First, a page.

The Military of Seychelles is the Seychelles People's Defence Force which consists of a number of distinct branches: including an Infantry Unit, Coast Guard, Air Force and a Presidential Protection Unit. India has and continues to play a key role developing the military of Seychelles. After handing over 2 SDB Mk5 patrol vessels namely INS Tarasa and INS Tarmugli to Seychelles Coast Guard, built by GRSE which were subsequently renamed SCG Constant and SCG Topaz, India also gifted a Dornier Maritime Patrol aircraft built by Hindustan Aeronautics Limited. India also signed a pact to develop Assumption Island, one of the 115 islands that make up the country. Spread over 11 km2 (4 sq mi), it is strategically located in the Indian Ocean, north of Madagascar. The island is being leased for the development of infrastructure, a euphemism for developing strategic assets by India.
In 2002, Serbia and Montenegro came to a new agreement regarding continued co-operation, which, among other changes, promised the end of the name Yugoslavia, since they were part of the Federal Republic of Yugoslavia. On 4 February 2003, the federal assembly of Yugoslavia created a loose state unionthe State Union of Serbia and Montenegro. A new constitutional charter was agreed to provide a framework for the governance of the country.
On Sunday, 21 May 2006, Montenegrins voted in an independence referendum, with 55.5% supporting independence. Fifty-five percent or more of affirmative votes were needed to dissolve the state union of Serbia and Montenegro. The turnout was 86.3% and 99.73% of the more than 477,000 votes cast were deemed valid.
The subsequent Montenegrin proclamation of independence on June 2006 and the Serbian proclamation of independence on 5 June ended the State Union of Serbia and Montenegro and thus the last remaining vestiges of the former Yugoslavia.
FR Yugoslavia, later Serbia and Montenegro, were considered by FIFA and UEFA as the only successor of SFR Yugoslavia. Football was experiencing major success during the 1980s and early 1990s, however due to the imposed economic sanctions, the country was excluded from all international competitions between 1992 and 1996. After the sanctions were lifted, the national team qualified for two FIFA World Cupsin 1998 as FR Yugoslavia and in 2006 as Serbia and Montenegro. It also qualified for Euro 2000.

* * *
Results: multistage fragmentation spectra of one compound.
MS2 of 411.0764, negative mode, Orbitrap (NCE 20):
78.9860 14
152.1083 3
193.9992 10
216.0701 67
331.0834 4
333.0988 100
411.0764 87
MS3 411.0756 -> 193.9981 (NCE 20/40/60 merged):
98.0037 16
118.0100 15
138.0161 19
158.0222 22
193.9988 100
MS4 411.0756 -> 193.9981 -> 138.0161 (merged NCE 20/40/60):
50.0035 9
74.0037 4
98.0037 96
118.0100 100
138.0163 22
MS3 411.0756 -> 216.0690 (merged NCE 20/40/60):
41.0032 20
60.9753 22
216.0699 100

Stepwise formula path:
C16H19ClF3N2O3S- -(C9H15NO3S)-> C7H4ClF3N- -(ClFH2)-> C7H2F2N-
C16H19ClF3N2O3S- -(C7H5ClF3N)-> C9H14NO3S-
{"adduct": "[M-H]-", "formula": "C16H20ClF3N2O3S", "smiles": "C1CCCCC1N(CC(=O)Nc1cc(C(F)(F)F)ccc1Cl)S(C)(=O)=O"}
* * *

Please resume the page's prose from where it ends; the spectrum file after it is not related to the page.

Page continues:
The 1998 World Cup appearance in France was accompanied with plenty of expectation and quiet confidence as the team was considered to be one of the tournament's dark horses due to being stacked with proven world-class players such as 29-year-old Predrag Mijatovi, 33-year-old Dragan Stojkovi, 29-year-old Sinia Mihajlovi, 28-year-old Vladimir Jugovi, and 31-year-old Dejan Savievi, as well as emerging 19-year-old youngster Dejan Stankovi, and tall 24-year-old target forwards Savo Miloevi and Darko Kovaevi. Another reason for heightened expectations was the fact this was the country's first major international appearance following the UN-imposed exile. However, the talented squad never managed to hit top gearalthough it did make it out of the group, it got eliminated by the Netherlands via an injury-time goal in the round-of-16. Two years later at Euro 2000, virtually the same team again made it out of the group and was again eliminated out of the tournament by the Netherlands, this time convincingly 16 in the quarter finals.
The country was also represented at the 1996 Summer Olympic Games, the 2000 Summer Olympic Games, and the 2004 Summer Olympic Games.
Serbia and Montenegro were represented by a single football team in the 2006 FIFA World Cup tournament, despite having formally split just weeks prior to its start. The final squad was made up of players born in both Serbia and Montenegro.
They played their last ever international on 21 June 2006, a 32 loss to Cte d'Ivoire. Following the World Cup, this team has been inherited by Serbia, while a new one was to be organized to represent Montenegro in future international competitions.